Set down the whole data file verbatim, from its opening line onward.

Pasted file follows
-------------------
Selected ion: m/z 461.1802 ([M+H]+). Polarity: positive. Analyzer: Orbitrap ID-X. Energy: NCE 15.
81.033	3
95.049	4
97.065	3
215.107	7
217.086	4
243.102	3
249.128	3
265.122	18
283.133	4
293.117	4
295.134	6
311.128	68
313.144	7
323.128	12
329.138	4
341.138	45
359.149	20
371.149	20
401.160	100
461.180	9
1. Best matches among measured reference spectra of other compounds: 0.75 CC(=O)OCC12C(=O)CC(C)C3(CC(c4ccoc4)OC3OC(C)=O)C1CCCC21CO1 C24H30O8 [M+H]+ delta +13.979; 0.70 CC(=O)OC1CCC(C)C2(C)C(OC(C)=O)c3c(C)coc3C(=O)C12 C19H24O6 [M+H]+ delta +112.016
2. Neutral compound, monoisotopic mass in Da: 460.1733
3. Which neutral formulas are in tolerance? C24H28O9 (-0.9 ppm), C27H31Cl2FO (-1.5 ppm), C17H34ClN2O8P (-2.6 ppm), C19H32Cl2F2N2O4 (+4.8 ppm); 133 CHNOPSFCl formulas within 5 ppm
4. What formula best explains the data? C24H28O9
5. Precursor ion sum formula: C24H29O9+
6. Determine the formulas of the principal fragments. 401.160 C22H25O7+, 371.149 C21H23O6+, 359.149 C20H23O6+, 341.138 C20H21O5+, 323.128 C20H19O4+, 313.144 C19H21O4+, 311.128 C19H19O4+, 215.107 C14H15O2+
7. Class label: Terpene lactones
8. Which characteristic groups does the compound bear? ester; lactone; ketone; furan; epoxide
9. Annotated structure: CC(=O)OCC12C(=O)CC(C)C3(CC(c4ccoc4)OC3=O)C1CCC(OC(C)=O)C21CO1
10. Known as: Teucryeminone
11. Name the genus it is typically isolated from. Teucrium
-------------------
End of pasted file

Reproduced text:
Selected ion: m/z 461.1802 ([M+H]+). Polarity: positive. Analyzer: Orbitrap ID-X. Energy: NCE 15.
81.033	3
95.049	4
97.065	3
215.107	7
217.086	4
243.102	3
249.128	3
265.122	18
283.133	4
293.117	4
295.134	6
311.128	68
313.144	7
323.128	12
329.138	4
341.138	45
359.149	20
371.149	20
401.160	100
461.180	9
1. Best matches among measured reference spectra of other compounds: 0.75 CC(=O)OCC12C(=O)CC(C)C3(CC(c4ccoc4)OC3OC(C)=O)C1CCCC21CO1 C24H30O8 [M+H]+ delta +13.979; 0.70 CC(=O)OC1CCC(C)C2(C)C(OC(C)=O)c3c(C)coc3C(=O)C12 C19H24O6 [M+H]+ delta +112.016
2. Neutral compound, monoisotopic mass in Da: 460.1733
3. Which neutral formulas are in tolerance? C24H28O9 (-0.9 ppm), C27H31Cl2FO (-1.5 ppm), C17H34ClN2O8P (-2.6 ppm), C19H32Cl2F2N2O4 (+4.8 ppm); 133 CHNOPSFCl formulas within 5 ppm
4. What formula best explains the data? C24H28O9
5. Precursor ion sum formula: C24H29O9+
6. Determine the formulas of the principal fragments. 401.160 C22H25O7+, 371.149 C21H23O6+, 359.149 C20H23O6+, 341.138 C20H21O5+, 323.128 C20H19O4+, 313.144 C19H21O4+, 311.128 C19H19O4+, 215.107 C14H15O2+
7. Class label: Terpene lactones
8. Which characteristic groups does the compound bear? ester; lactone; ketone; furan; epoxide
9. Annotated structure: CC(=O)OCC12C(=O)CC(C)C3(CC(c4ccoc4)OC3=O)C1CCC(OC(C)=O)C21CO1
10. Known as: Teucryeminone
11. Name the genus it is typically isolated from. Teucrium